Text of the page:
However, talk show host Will complained that previously unvaccinated people could hardly be persuaded to be vaccinated now. The Minister of Health replies: "I definitely recommend the fourth vaccination for everyone over 60 years of age, because we can use it to reduce the mortality rate considerably." And with a new vaccination campaign, Aschenberg-Dugnus wants to "reach many who are afraid of an injection," or women who still mistakenly think "they would then no longer be able to get pregnant."
But the cabinet decisions are also about better protection for care facilities and hospitals. And when it comes to care, things suddenly get heated. That's up to Ricardo Lange. The well-known intensive caregiver has to wait a few minutes for his first contribution to the discussion, but then starts with a firework of criticism. Will would like to know how confident he is that Germany is better prepared than in the previous waves. "I'm sitting in front of the TV with my fists clenched," he says when he follows the discussions about attempts not to overload the health system. Things that had no place at all in the report of the Committee of Experts.
According to Lange, the hospitals are still anything but well prepared, but doctors and nurses always work far beyond the limit. "Patients are dying because there aren't enough staff," he says excitedly. "Carers sit in the hallway and cry." Ambulances could not drive to certain hospitals because there were not enough staff waiting to process the patients. "Mr. Lauterbach, what do you mean by overburdened?" Lange, now blushing, addressed the Minister of Health directly.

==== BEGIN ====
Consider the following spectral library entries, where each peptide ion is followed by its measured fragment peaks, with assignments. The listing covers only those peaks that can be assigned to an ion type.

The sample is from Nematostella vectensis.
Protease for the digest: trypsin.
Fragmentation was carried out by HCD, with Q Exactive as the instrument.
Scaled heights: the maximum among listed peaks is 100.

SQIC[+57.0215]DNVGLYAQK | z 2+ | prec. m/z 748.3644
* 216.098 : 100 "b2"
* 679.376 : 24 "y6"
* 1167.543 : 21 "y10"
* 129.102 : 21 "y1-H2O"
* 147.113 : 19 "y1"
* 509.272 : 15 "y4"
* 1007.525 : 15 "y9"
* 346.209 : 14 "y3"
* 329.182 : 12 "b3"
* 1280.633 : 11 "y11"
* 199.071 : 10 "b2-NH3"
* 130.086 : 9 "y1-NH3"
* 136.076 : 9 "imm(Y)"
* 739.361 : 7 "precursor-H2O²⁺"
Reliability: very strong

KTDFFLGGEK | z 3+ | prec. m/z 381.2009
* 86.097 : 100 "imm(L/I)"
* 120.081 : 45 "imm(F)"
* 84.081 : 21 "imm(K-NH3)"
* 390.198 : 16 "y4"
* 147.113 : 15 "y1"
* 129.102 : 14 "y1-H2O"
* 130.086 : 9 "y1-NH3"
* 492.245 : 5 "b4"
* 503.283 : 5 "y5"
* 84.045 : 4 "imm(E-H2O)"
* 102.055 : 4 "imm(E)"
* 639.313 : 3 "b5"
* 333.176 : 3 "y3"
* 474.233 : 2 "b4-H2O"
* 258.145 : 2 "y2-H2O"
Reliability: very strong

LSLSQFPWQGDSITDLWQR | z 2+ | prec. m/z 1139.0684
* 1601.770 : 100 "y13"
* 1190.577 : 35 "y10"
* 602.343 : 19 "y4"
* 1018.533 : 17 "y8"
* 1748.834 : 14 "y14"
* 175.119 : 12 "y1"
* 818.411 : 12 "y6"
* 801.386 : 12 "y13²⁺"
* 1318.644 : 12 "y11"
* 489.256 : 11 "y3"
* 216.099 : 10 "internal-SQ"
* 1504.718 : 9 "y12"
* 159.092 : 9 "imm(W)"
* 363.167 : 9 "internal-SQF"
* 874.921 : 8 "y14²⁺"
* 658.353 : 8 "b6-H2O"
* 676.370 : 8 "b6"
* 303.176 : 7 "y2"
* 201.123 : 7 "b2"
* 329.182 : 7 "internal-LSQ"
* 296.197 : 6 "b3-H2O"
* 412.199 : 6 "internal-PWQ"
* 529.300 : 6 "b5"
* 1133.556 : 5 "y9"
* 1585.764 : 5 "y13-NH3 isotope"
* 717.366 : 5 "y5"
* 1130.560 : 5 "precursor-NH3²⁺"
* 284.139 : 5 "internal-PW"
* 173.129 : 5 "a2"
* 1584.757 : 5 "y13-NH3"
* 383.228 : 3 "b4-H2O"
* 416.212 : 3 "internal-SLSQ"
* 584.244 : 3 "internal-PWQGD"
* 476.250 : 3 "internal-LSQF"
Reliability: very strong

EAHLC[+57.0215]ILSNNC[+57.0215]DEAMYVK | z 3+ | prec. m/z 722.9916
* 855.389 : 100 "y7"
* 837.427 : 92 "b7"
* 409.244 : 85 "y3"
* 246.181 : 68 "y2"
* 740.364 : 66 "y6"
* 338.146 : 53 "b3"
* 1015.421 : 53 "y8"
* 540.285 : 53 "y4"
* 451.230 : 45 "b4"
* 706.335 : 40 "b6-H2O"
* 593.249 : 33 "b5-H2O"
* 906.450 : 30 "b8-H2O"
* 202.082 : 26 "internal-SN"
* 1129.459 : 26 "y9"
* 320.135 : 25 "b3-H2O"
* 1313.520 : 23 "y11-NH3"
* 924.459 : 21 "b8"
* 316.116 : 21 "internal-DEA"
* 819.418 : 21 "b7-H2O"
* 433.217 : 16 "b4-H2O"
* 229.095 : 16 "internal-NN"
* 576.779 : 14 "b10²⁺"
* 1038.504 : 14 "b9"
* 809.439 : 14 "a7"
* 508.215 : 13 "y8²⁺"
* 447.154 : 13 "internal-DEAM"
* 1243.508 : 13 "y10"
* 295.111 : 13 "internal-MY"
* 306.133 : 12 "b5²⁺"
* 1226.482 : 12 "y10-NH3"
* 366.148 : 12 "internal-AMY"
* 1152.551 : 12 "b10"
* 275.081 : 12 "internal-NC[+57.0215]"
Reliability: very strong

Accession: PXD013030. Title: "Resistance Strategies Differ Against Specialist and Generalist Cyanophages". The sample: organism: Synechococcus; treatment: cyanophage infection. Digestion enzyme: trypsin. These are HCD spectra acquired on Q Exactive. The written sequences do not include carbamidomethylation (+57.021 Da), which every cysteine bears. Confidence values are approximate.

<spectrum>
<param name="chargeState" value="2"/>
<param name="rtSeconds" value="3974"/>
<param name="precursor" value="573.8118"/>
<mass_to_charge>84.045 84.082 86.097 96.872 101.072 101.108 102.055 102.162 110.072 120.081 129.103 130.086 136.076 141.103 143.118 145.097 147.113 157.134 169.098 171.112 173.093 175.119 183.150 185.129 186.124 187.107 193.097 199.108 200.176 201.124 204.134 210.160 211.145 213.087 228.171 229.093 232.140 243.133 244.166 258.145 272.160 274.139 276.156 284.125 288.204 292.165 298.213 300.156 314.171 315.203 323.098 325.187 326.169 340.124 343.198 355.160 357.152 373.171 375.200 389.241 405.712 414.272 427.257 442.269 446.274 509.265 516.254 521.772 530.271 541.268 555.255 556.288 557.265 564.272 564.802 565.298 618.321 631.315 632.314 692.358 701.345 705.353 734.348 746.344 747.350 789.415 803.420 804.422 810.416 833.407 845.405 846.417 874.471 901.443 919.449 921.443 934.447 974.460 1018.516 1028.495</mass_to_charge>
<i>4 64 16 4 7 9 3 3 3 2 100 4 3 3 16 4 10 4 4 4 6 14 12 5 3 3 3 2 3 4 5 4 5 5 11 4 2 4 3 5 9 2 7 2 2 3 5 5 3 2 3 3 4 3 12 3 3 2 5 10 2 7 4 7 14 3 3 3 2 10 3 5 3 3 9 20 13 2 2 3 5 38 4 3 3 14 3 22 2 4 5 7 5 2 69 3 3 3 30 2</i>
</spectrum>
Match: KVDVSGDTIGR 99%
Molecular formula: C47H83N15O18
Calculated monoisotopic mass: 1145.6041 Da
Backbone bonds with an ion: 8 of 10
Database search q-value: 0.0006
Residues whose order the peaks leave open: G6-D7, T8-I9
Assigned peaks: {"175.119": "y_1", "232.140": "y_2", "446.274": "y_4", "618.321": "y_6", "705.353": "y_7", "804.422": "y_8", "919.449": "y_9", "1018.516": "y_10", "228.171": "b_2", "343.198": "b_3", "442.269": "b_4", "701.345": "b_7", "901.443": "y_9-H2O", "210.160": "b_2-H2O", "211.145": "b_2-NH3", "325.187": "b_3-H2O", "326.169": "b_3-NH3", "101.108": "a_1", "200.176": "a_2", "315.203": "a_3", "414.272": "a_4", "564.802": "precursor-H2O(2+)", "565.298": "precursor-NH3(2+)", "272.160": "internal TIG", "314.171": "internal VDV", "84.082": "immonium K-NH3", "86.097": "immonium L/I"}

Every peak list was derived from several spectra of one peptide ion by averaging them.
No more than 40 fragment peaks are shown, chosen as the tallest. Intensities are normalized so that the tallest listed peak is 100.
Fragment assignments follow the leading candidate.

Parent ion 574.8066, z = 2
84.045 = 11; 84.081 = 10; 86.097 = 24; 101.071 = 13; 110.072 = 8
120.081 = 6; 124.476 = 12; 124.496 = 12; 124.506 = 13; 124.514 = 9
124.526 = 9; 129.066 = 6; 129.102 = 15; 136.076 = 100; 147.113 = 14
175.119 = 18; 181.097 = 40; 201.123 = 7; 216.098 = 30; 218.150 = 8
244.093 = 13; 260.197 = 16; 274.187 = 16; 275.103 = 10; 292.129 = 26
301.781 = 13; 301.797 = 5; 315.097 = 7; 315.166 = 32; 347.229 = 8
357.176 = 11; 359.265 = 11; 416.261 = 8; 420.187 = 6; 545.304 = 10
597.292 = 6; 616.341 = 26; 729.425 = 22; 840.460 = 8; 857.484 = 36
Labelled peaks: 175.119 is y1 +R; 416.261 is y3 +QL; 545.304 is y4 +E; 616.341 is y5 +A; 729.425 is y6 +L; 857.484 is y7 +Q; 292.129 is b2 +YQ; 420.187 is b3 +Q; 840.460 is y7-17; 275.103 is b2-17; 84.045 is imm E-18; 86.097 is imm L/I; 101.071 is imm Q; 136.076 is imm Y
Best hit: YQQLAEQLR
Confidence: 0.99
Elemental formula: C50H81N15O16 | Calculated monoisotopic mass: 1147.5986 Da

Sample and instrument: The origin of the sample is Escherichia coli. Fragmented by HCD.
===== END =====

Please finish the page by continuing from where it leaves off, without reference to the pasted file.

Lauterbach stammers that he has been working for years to "improve the situation" in the health system. He had "acted against the reduction in care" and is now working on the Care Relief Act. The key points are to be lashed down before the summer break. But that doesn't change the miserable situation for the nursing staff on site, Lange continues to rant. "We always go into a wave unprepared and then we're surprised there's no staff. How do you justify that?" Lauterbach remains calm and explains that "more and more young people are going into care" and that the situation is getting better.
Health politician Aschenberg-Dugnus also affirmed that the working conditions should be improved. "But how do you want to do that specifically?" asks Lange, after all, nurses have often heard such words, but nothing really happened. "Why are there no benefits? A soldier can retire at the age of 55, but nurses have to work until they are 67 or 70," argues the intensive care nurse to finally create new incentives for the job.
In the end, the round of talks at “Anne Will” didn’t come to fruition, the real problems in the care sector, such as higher salaries with an overarching collective agreement for everyone, more professionalism and opportunities for advancement, more attractive training, have not yet been solved by politicians even after two and a half years of the pandemic . This leads to staff shortages and that is why more patients are now dying from and with Corona or patients who could not initially be treated because of other diseases. Even with a new infection protection law and different corona measures, the autumn wave could bring Germany to its limit again. Doctors and nurses have been working on it for a long time anyway.